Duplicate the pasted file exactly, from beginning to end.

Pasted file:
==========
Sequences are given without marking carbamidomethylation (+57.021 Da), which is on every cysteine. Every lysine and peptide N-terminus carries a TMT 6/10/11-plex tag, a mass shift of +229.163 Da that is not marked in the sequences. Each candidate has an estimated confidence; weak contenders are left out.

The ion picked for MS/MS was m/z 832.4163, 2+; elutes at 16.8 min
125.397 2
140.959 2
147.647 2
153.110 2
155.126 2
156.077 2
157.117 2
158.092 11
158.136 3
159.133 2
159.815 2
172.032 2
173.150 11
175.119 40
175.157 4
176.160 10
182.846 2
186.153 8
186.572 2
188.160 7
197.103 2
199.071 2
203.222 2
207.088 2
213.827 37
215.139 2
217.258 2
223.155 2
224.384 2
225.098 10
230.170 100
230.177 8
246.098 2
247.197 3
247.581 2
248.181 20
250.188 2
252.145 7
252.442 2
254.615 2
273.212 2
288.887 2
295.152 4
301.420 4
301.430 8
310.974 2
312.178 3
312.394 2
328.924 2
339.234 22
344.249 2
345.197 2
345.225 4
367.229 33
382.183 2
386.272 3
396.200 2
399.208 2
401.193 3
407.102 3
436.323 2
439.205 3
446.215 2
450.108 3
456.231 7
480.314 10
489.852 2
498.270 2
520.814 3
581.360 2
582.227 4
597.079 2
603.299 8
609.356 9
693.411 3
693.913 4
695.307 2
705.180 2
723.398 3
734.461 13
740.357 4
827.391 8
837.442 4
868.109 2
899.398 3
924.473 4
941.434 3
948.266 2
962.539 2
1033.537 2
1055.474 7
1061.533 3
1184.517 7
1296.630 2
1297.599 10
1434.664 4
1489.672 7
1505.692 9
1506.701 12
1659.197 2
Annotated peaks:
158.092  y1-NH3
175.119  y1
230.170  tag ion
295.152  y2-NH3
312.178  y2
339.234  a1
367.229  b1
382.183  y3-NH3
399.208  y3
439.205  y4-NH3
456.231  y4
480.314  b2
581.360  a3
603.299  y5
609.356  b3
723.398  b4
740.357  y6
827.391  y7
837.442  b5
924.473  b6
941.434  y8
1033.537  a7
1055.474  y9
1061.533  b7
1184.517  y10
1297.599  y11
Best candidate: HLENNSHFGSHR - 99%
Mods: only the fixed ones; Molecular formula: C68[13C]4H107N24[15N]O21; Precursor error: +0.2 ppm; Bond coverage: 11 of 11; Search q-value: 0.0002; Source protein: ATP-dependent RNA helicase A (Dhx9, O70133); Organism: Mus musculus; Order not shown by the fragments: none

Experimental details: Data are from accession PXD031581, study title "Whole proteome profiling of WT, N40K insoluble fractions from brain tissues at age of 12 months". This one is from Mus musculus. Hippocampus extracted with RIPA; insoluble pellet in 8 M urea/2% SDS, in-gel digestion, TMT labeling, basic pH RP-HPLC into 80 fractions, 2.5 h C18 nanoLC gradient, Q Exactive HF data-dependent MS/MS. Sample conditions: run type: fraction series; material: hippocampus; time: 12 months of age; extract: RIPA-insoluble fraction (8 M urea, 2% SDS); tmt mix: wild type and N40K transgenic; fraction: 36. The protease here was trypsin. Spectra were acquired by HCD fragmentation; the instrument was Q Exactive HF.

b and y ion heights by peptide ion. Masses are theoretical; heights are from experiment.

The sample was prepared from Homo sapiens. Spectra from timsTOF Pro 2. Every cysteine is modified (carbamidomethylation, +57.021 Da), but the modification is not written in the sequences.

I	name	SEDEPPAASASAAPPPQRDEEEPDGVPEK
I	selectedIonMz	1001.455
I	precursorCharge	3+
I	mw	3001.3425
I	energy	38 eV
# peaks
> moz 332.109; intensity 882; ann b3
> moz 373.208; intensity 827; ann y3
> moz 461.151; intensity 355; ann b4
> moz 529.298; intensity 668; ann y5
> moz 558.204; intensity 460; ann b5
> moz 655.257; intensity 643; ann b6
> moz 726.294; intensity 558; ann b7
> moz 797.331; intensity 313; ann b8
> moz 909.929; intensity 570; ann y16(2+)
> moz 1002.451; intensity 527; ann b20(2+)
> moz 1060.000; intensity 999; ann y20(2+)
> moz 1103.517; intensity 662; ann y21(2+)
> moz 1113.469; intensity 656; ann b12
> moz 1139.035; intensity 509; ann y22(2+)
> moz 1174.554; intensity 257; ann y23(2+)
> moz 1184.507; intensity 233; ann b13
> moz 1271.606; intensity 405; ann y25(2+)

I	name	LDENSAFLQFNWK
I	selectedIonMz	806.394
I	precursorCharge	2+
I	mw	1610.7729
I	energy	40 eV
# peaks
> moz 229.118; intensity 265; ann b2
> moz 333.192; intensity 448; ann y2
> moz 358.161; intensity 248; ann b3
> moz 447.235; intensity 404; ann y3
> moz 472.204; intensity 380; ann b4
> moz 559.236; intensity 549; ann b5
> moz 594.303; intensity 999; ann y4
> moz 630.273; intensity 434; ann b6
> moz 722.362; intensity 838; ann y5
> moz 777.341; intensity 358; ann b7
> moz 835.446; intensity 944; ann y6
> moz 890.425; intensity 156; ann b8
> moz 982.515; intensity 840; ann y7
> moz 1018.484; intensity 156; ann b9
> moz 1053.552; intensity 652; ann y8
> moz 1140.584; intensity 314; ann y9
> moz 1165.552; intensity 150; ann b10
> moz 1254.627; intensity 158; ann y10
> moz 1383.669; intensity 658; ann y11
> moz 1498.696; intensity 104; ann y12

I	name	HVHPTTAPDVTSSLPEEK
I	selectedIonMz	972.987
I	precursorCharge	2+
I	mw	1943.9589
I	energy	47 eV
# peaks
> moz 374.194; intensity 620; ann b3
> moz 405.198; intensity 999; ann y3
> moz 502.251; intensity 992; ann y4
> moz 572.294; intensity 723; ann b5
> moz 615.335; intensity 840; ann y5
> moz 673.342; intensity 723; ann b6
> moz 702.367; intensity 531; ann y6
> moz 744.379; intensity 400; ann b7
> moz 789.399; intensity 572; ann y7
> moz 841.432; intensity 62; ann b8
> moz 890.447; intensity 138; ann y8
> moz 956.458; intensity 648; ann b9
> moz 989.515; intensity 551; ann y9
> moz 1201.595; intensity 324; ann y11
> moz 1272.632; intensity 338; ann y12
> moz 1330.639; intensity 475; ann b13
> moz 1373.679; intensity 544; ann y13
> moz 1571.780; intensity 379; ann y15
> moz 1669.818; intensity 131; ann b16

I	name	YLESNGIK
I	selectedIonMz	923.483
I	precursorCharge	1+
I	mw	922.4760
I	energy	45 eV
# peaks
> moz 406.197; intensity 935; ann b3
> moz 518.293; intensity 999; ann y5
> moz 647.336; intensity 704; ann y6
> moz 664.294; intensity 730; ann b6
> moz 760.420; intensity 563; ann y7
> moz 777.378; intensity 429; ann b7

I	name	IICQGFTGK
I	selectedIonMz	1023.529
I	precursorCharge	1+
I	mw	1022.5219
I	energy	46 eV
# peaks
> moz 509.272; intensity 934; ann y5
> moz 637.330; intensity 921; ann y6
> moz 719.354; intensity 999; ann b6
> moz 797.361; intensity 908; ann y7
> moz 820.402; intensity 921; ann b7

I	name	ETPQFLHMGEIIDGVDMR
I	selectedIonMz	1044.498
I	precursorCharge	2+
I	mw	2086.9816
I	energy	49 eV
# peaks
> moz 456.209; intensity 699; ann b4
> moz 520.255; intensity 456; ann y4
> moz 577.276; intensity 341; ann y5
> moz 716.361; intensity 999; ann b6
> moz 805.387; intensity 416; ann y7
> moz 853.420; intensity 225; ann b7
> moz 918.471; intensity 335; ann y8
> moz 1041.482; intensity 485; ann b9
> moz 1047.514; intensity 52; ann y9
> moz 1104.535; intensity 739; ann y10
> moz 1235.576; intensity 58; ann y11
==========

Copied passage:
Sequences are given without marking carbamidomethylation (+57.021 Da), which is on every cysteine. Every lysine and peptide N-terminus carries a TMT 6/10/11-plex tag, a mass shift of +229.163 Da that is not marked in the sequences. Each candidate has an estimated confidence; weak contenders are left out.

The ion picked for MS/MS was m/z 832.4163, 2+; elutes at 16.8 min
125.397 2
140.959 2
147.647 2
153.110 2
155.126 2
156.077 2
157.117 2
158.092 11
158.136 3
159.133 2
159.815 2
172.032 2
173.150 11
175.119 40
175.157 4
176.160 10
182.846 2
186.153 8
186.572 2
188.160 7
197.103 2
199.071 2
203.222 2
207.088 2
213.827 37
215.139 2
217.258 2
223.155 2
224.384 2
225.098 10
230.170 100
230.177 8
246.098 2
247.197 3
247.581 2
248.181 20
250.188 2
252.145 7
252.442 2
254.615 2
273.212 2
288.887 2
295.152 4
301.420 4
301.430 8
310.974 2
312.178 3
312.394 2
328.924 2
339.234 22
344.249 2
345.197 2
345.225 4
367.229 33
382.183 2
386.272 3
396.200 2
399.208 2
401.193 3
407.102 3
436.323 2
439.205 3
446.215 2
450.108 3
456.231 7
480.314 10
489.852 2
498.270 2
520.814 3
581.360 2
582.227 4
597.079 2
603.299 8
609.356 9
693.411 3
693.913 4
695.307 2
705.180 2
723.398 3
734.461 13
740.357 4
827.391 8
837.442 4
868.109 2
899.398 3
924.473 4
941.434 3
948.266 2
962.539 2
1033.537 2
1055.474 7
1061.533 3
1184.517 7
1296.630 2
1297.599 10
1434.664 4
1489.672 7
1505.692 9
1506.701 12
1659.197 2
Annotated peaks:
158.092  y1-NH3
175.119  y1
230.170  tag ion
295.152  y2-NH3
312.178  y2
339.234  a1
367.229  b1
382.183  y3-NH3
399.208  y3
439.205  y4-NH3
456.231  y4
480.314  b2
581.360  a3
603.299  y5
609.356  b3
723.398  b4
740.357  y6
827.391  y7
837.442  b5
924.473  b6
941.434  y8
1033.537  a7
1055.474  y9
1061.533  b7
1184.517  y10
1297.599  y11
Best candidate: HLENNSHFGSHR - 99%
Mods: only the fixed ones; Molecular formula: C68[13C]4H107N24[15N]O21; Precursor error: +0.2 ppm; Bond coverage: 11 of 11; Search q-value: 0.0002; Source protein: ATP-dependent RNA helicase A (Dhx9, O70133); Organism: Mus musculus; Order not shown by the fragments: none

Experimental details: Data are from accession PXD031581, study title "Whole proteome profiling of WT, N40K insoluble fractions from brain tissues at age of 12 months". This one is from Mus musculus. Hippocampus extracted with RIPA; insoluble pellet in 8 M urea/2% SDS, in-gel digestion, TMT labeling, basic pH RP-HPLC into 80 fractions, 2.5 h C18 nanoLC gradient, Q Exactive HF data-dependent MS/MS. Sample conditions: run type: fraction series; material: hippocampus; time: 12 months of age; extract: RIPA-insoluble fraction (8 M urea, 2% SDS); tmt mix: wild type and N40K transgenic; fraction: 36. The protease here was trypsin. Spectra were acquired by HCD fragmentation; the instrument was Q Exactive HF.

b and y ion heights by peptide ion. Masses are theoretical; heights are from experiment.

The sample was prepared from Homo sapiens. Spectra from timsTOF Pro 2. Every cysteine is modified (carbamidomethylation, +57.021 Da), but the modification is not written in the sequences.

I	name	SEDEPPAASASAAPPPQRDEEEPDGVPEK
I	selectedIonMz	1001.455
I	precursorCharge	3+
I	mw	3001.3425
I	energy	38 eV
# peaks
> moz 332.109; intensity 882; ann b3
> moz 373.208; intensity 827; ann y3
> moz 461.151; intensity 355; ann b4
> moz 529.298; intensity 668; ann y5
> moz 558.204; intensity 460; ann b5
> moz 655.257; intensity 643; ann b6
> moz 726.294; intensity 558; ann b7
> moz 797.331; intensity 313; ann b8
> moz 909.929; intensity 570; ann y16(2+)
> moz 1002.451; intensity 527; ann b20(2+)
> moz 1060.000; intensity 999; ann y20(2+)
> moz 1103.517; intensity 662; ann y21(2+)
> moz 1113.469; intensity 656; ann b12
> moz 1139.035; intensity 509; ann y22(2+)
> moz 1174.554; intensity 257; ann y23(2+)
> moz 1184.507; intensity 233; ann b13
> moz 1271.606; intensity 405; ann y25(2+)

I	name	LDENSAFLQFNWK
I	selectedIonMz	806.394
I	precursorCharge	2+
I	mw	1610.7729
I	energy	40 eV
# peaks
> moz 229.118; intensity 265; ann b2
> moz 333.192; intensity 448; ann y2
> moz 358.161; intensity 248; ann b3
> moz 447.235; intensity 404; ann y3
> moz 472.204; intensity 380; ann b4
> moz 559.236; intensity 549; ann b5
> moz 594.303; intensity 999; ann y4
> moz 630.273; intensity 434; ann b6
> moz 722.362; intensity 838; ann y5
> moz 777.341; intensity 358; ann b7
> moz 835.446; intensity 944; ann y6
> moz 890.425; intensity 156; ann b8
> moz 982.515; intensity 840; ann y7
> moz 1018.484; intensity 156; ann b9
> moz 1053.552; intensity 652; ann y8
> moz 1140.584; intensity 314; ann y9
> moz 1165.552; intensity 150; ann b10
> moz 1254.627; intensity 158; ann y10
> moz 1383.669; intensity 658; ann y11
> moz 1498.696; intensity 104; ann y12

I	name	HVHPTTAPDVTSSLPEEK
I	selectedIonMz	972.987
I	precursorCharge	2+
I	mw	1943.9589
I	energy	47 eV
# peaks
> moz 374.194; intensity 620; ann b3
> moz 405.198; intensity 999; ann y3
> moz 502.251; intensity 992; ann y4
> moz 572.294; intensity 723; ann b5
> moz 615.335; intensity 840; ann y5
> moz 673.342; intensity 723; ann b6
> moz 702.367; intensity 531; ann y6
> moz 744.379; intensity 400; ann b7
> moz 789.399; intensity 572; ann y7
> moz 841.432; intensity 62; ann b8
> moz 890.447; intensity 138; ann y8
> moz 956.458; intensity 648; ann b9
> moz 989.515; intensity 551; ann y9
> moz 1201.595; intensity 324; ann y11
> moz 1272.632; intensity 338; ann y12
> moz 1330.639; intensity 475; ann b13
> moz 1373.679; intensity 544; ann y13
> moz 1571.780; intensity 379; ann y15
> moz 1669.818; intensity 131; ann b16

I	name	YLESNGIK
I	selectedIonMz	923.483
I	precursorCharge	1+
I	mw	922.4760
I	energy	45 eV
# peaks
> moz 406.197; intensity 935; ann b3
> moz 518.293; intensity 999; ann y5
> moz 647.336; intensity 704; ann y6
> moz 664.294; intensity 730; ann b6
> moz 760.420; intensity 563; ann y7
> moz 777.378; intensity 429; ann b7

I	name	IICQGFTGK
I	selectedIonMz	1023.529
I	precursorCharge	1+
I	mw	1022.5219
I	energy	46 eV
# peaks
> moz 509.272; intensity 934; ann y5
> moz 637.330; intensity 921; ann y6
> moz 719.354; intensity 999; ann b6
> moz 797.361; intensity 908; ann y7
> moz 820.402; intensity 921; ann b7

I	name	ETPQFLHMGEIIDGVDMR
I	selectedIonMz	1044.498
I	precursorCharge	2+
I	mw	2086.9816
I	energy	49 eV
# peaks
> moz 456.209; intensity 699; ann b4
> moz 520.255; intensity 456; ann y4
> moz 577.276; intensity 341; ann y5
> moz 716.361; intensity 999; ann b6
> moz 805.387; intensity 416; ann y7
> moz 853.420; intensity 225; ann b7
> moz 918.471; intensity 335; ann y8
> moz 1041.482; intensity 485; ann b9
> moz 1047.514; intensity 52; ann y9
> moz 1104.535; intensity 739; ann y10
> moz 1235.576; intensity 58; ann y11